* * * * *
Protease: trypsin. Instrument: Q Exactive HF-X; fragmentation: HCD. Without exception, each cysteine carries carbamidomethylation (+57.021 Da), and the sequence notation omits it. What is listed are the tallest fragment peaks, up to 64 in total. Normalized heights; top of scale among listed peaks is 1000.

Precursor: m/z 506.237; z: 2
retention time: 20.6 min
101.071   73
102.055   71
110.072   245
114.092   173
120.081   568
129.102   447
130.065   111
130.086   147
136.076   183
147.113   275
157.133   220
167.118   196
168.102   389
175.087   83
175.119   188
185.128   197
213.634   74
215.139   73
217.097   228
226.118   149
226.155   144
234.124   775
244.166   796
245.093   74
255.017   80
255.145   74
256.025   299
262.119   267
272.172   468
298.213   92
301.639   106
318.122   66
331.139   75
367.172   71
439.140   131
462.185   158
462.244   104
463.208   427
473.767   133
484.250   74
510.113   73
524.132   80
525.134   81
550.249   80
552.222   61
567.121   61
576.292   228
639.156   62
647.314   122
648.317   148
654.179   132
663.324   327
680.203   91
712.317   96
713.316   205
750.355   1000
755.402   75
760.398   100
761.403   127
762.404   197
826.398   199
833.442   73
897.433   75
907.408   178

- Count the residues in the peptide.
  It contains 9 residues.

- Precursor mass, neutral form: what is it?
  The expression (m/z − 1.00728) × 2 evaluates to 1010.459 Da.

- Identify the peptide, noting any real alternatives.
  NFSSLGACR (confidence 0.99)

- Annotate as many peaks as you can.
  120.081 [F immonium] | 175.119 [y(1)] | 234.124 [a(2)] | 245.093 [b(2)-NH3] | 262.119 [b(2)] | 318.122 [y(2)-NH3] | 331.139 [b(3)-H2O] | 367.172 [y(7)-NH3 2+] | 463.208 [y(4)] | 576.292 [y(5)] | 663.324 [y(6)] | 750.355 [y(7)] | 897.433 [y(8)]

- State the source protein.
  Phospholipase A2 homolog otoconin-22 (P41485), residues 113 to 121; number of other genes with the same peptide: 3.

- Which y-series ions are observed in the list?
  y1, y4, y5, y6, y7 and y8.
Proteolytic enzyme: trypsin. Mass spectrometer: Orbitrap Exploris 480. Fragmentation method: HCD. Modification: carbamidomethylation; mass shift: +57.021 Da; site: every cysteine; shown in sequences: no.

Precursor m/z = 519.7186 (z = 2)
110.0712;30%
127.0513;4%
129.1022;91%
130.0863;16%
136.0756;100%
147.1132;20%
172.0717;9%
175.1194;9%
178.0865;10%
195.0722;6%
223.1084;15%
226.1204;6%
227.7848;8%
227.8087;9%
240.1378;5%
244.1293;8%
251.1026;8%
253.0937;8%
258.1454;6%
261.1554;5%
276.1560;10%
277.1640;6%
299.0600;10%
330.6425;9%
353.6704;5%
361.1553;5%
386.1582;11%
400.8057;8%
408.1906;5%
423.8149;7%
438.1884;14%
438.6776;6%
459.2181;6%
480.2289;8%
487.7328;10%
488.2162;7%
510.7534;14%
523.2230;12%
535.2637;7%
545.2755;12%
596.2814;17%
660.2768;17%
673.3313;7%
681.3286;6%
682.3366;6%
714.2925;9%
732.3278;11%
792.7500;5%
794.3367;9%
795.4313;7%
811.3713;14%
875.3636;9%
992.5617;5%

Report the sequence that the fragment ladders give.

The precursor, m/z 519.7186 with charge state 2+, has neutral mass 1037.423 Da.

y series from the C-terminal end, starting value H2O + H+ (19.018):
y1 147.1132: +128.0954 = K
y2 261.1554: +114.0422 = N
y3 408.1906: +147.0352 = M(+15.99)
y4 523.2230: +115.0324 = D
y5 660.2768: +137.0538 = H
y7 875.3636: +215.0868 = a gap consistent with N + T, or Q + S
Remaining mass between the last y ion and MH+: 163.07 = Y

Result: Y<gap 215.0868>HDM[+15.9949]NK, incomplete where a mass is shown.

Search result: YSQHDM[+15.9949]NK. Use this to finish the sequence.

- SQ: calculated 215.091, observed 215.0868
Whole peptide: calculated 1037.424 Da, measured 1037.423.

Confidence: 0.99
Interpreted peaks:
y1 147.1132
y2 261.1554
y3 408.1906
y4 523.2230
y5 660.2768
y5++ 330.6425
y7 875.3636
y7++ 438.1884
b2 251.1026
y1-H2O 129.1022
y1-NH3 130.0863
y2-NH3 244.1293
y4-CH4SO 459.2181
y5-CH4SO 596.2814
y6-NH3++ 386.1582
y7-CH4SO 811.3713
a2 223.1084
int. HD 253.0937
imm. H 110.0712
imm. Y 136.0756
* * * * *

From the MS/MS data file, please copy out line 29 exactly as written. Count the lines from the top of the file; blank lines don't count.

255.145   74